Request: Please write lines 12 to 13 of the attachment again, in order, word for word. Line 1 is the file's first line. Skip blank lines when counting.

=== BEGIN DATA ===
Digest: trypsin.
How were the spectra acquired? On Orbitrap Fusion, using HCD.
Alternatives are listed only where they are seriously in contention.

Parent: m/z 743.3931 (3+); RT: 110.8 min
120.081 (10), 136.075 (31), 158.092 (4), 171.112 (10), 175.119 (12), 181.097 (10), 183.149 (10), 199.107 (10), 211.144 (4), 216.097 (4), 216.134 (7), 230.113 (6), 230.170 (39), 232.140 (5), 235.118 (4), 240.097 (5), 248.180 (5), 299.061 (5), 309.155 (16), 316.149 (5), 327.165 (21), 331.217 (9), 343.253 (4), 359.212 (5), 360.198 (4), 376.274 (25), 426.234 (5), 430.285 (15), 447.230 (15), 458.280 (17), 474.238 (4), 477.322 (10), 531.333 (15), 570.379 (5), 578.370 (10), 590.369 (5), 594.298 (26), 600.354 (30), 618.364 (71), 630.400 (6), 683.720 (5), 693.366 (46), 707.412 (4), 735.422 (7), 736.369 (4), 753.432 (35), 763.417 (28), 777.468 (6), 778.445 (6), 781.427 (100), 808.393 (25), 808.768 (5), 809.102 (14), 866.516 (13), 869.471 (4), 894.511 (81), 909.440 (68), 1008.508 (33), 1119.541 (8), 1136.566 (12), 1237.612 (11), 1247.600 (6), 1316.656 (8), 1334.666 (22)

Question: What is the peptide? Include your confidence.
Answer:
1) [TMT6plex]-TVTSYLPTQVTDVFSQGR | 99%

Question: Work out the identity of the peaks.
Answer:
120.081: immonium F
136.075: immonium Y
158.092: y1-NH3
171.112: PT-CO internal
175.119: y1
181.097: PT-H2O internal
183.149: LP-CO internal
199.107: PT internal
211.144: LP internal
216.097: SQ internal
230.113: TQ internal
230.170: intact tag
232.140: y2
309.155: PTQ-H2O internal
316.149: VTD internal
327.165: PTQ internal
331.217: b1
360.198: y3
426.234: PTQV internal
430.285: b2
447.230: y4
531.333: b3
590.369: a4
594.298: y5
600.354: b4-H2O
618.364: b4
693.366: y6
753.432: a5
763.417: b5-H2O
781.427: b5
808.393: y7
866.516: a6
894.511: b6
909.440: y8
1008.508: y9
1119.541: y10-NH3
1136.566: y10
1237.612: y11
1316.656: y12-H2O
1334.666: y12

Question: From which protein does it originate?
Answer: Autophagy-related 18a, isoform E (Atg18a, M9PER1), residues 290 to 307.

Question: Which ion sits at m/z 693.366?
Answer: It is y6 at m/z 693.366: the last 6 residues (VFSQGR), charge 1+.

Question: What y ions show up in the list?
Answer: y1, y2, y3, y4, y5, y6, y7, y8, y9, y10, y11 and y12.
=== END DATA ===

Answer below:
136.075: immonium Y
158.092: y1-NH3